Even when the occasional Gallicisms and grammatical absurdities pointed out by the industry of critics have been willingly overlooked, there yet remains something to be said on the defects of its style. [...] [W]ith all its great merits it is too often formal and inflexible, and is apt to pall on the ear by the too frequent recurrence of the same cadence at frequent intervals, and the too unsparing use of antithesis. It is not veined marble, but an exquisite tessellation ; not the fluent naturally-winding stream, but a stately aqueduct, faced with stone, adorned with wooded embankments, or flowing over noble arches, but an aqueduct still.

There are more than defects of style in the Decline and Fall. Mr Gibbon believed that the rise of Christianity played a fundamental part in the fall of Rome, and Gibbon regretted this, with the full expression of his polished sarcasm and pungent wit.

[I]t is not necessary to adduce any minor instances, when it can be shown that he is out of harmony with the truth, or at least with the truth as apprehended by the 19th century, in a matter so fundamental as his conception of that empire which declined and fell, and that Christianity which, as he rightly supposes, contributed to it's overthrow.

[...] Gibbon's enthusiasm for the empire of Trajan and the Antonines - that "solid fabric of human greatness" - is undisguised and perfectly sincere ; to his thinking, if the earth ever enjoyed a golden age, it was then. The world was happy because it was under a government which it could never think of questioning or resisting.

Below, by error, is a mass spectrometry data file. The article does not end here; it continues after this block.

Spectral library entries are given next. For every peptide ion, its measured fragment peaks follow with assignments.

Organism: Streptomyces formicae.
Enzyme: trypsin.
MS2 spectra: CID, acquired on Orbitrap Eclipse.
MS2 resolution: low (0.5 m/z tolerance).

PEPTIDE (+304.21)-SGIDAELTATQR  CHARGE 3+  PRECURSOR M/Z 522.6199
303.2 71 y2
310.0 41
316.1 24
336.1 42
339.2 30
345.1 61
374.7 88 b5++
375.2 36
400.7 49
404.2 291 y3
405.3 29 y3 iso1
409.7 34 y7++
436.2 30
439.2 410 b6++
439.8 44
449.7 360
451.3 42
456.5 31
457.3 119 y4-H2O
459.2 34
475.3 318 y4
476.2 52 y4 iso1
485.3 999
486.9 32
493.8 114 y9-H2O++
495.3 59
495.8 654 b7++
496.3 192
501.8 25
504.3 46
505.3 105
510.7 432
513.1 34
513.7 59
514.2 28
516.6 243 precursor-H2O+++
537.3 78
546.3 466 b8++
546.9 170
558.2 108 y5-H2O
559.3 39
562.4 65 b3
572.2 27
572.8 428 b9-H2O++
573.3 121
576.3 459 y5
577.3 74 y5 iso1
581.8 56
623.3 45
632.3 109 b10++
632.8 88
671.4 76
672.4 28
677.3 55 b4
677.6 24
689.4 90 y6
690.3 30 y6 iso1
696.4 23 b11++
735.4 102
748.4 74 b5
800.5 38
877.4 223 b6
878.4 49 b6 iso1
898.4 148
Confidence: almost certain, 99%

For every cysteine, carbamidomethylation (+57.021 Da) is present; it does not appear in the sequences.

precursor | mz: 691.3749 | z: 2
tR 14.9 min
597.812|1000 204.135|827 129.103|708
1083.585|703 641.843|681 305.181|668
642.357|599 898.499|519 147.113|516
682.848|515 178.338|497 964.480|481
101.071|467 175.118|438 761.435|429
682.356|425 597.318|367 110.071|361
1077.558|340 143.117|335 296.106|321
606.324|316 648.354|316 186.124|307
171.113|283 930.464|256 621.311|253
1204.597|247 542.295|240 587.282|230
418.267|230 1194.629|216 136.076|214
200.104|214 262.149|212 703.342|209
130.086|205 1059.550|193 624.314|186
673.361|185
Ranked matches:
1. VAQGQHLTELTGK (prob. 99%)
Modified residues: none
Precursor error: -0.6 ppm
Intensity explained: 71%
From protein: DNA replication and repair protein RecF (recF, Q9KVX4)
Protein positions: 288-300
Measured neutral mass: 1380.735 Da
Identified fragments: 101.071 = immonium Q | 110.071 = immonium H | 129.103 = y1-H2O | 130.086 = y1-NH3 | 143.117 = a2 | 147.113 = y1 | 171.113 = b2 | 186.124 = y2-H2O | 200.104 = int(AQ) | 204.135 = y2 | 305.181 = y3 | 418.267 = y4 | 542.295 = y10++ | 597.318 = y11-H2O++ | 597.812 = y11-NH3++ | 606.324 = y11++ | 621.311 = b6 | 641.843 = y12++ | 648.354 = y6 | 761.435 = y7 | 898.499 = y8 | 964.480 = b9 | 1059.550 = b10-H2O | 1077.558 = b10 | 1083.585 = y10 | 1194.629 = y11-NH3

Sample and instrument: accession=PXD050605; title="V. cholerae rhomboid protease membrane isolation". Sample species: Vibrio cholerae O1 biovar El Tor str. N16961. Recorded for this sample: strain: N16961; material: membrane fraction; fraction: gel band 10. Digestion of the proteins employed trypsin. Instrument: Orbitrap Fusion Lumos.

[...] It is manifest, however, that to him, thinking of the Roman empire as he did, it was well-nigh impossible to be just to Christianity. He could never forgive a religion which, in his opinion, had overthrown "the solid fabric of human greatness," and given to the world the sorry sight of bare-footed friars chanting psalms on the spot where once had been the august worship in which everybody took part but nobody believed. [...]

Comparing "superstition" with "superstition," virtue with virtue, vice with vice, Gibbon had formed a deliberate preference for the religion and ethics of ancient Rome.

And need Rogers and Black spell out the particular fault of this preference?

Philosophical students of history [...] may now be said to be almost unanimous [...] in finding that the phenomenon called Christianity did mean for mankind a higher conception of truth and a nobler conception of duty.

And eight out of ten owners say their cats prefer it.
[The original article is one of many available in full at]

Thursday, 13 March 2008

8. (ii) Musing amidst the ruins

Let us return, then, with Mr Rogers and Reverend Black to 18th century England, to find the young Edward Gibbon, himself freshly returned to these shores and living on an allowance in his father's home, beginning a "work of accumulation" building up his father's library.
"I am not conscious," says he, "of having ever bought a book from a motive of ostentation ; every volume , before it was deposited on the shelf, was either read or sufficiently examined" ; he also mentions that he soon adopted the tolerating maxim of the elder Pliny, that no book is ever so bad as to be absolutely good for nothing.